iOS 5 features: Encrypted Mail

One of the least mentioned features of the new Mail app in iOS 5 is encrypted email. iOS 5 allows the user to send digitally signed or encrypted email to protect your electronic communications. I’ve [written about digital certificates]( before on this blog. The idea is to use a special key — a digital certificate — to sign and encode your email so that only the intended recipient can read it. I’ve wanted this feature in iOS for awhile. Encrypted email is a great way to send confidential information — passwords, social security numbers etc. — without worrying about who might intercept my email.[^1]

#Getting a digital cert#

I use free digital certificates issued by certificate authority [Comodo]( but you can also get a paid one from [Verisgn]( Getting a certificate issued is quite easy. Fill out the form on the web site with some basic information and wait for an email. Follow the instructions in the email to download and install your certificate. On Mac OS X that means downloading the certificate file and opening it in Keychain.[^2]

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On Mac OS X digital certificates are store in the Keychain. I want to use the certificate with my iPad or iPhone so I need to bring that certificate over to the iPad. This means I’ll need to export the certificate from Keychain and import into the iPad.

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Once your certificate has been installed, launch Keychain and find your certificate in the _Certificates_ section of Keychain. Right click the certificate and export it to somewhere on your hard drive. I exported the certificate from Keychain to my Documents folder. Make to protect the certificate file with a string password when prompted.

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#Creating a configuration profile#

To install the certificate onto the iPad we’ll need the help of the [iPhone Configuration Utility]([^3]. The iPhone Configuration Utility is used by corporate information technology engineers to manage the configuration parameters of corporate iOS devices. It allows them to create, maintain, encrypt, and push configuration profiles, track and install provisioning profiles and authorized applications, and capture device information including console logs. We’ll be using it to create a configuration profile to install the certificate.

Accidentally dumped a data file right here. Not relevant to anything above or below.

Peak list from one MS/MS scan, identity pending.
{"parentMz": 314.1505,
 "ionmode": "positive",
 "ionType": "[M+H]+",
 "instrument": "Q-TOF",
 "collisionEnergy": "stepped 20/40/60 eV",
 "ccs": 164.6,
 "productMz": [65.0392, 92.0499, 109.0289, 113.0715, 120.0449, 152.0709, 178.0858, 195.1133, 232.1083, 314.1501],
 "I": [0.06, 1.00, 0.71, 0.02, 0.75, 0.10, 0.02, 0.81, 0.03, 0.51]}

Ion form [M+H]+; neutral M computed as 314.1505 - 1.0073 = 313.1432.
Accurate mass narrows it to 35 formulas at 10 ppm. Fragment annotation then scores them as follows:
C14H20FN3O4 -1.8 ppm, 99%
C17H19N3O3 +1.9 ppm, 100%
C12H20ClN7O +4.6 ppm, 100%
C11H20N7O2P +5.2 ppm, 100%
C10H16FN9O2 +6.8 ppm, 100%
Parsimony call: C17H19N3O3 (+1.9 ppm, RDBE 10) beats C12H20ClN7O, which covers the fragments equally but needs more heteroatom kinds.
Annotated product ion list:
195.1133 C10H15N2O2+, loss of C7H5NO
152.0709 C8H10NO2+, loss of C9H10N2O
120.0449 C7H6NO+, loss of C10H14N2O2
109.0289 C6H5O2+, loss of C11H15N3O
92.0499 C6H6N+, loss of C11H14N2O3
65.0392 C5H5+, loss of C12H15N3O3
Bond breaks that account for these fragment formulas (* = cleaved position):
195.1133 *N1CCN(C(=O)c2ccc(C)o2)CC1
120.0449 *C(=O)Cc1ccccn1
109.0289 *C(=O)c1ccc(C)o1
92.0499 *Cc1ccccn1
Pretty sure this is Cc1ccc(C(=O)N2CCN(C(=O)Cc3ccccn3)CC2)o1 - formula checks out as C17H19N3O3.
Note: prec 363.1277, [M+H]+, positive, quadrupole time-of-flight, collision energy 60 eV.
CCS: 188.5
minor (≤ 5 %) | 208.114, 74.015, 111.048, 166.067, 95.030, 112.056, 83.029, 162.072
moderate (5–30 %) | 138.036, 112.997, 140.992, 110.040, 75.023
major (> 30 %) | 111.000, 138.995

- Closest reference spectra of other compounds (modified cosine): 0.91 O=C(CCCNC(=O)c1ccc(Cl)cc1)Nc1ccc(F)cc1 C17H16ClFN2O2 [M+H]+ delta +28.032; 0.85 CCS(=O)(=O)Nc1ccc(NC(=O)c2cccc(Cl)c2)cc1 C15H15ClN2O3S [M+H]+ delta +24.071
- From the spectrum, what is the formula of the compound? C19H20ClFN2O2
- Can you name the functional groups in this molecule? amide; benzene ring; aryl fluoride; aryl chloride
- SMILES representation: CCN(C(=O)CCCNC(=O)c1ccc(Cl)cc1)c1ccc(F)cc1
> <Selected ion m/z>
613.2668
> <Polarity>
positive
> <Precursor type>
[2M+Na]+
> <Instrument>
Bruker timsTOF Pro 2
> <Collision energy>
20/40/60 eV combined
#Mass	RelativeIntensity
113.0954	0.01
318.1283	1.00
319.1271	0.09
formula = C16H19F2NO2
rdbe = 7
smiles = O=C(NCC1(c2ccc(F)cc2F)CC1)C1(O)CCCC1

Download, install and launch the iPhone Configuration Utility. Select the _Configuration Profiles_ tab and then press Command-N on the keyboard to create a new profile.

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Now you will import the cert you exported from Keychain. Select the _Credentials_ tab and then click the + symbol. Find and select the digital certificate file to import. Enter the password you choose earlier when you exported the certificate.

#Installing the cert#

At this point attach your iOS device to your computer and you’ll see the device appear in the left hand of the configuration utility. Select the device and then click the _Configuration Profiles_ tab. Find the profile you just created in the list and then click install to push the profile to your device.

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On the screen of your iOS device you should see a prompt to confirm the installation of the profile. Once you click install to confirm, you are done.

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New profiles entries will be visible in the _General->Profiles_ section of the Settings app on your iOS device.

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#Configuring the email account#

Now that you have a digital certificate on your iOS device you’ll need to configure Mail to use it. You’ll do this from the _Mail, Contacts, Calendars_ tab in the *Settings* app on the iOS device. Select the email account from the list. Select the _Account_ tab.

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Enable the S/MIME switch and then turn on _Sign_ and/or _Encrypt_ depending on what you want to do and then tap _Done_. That’s it! You can now use the Mail app to send signed and encrypted email.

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[^1]: I’m simplifying a lot here. Read my [original article]( for more detail on digital certificates.
[^2]: The process is most likely different on Windows but I’m a Mac user.
[^3]: Corporate command and control IT types use this tool to lock you out of all the cool stuff they are scared of.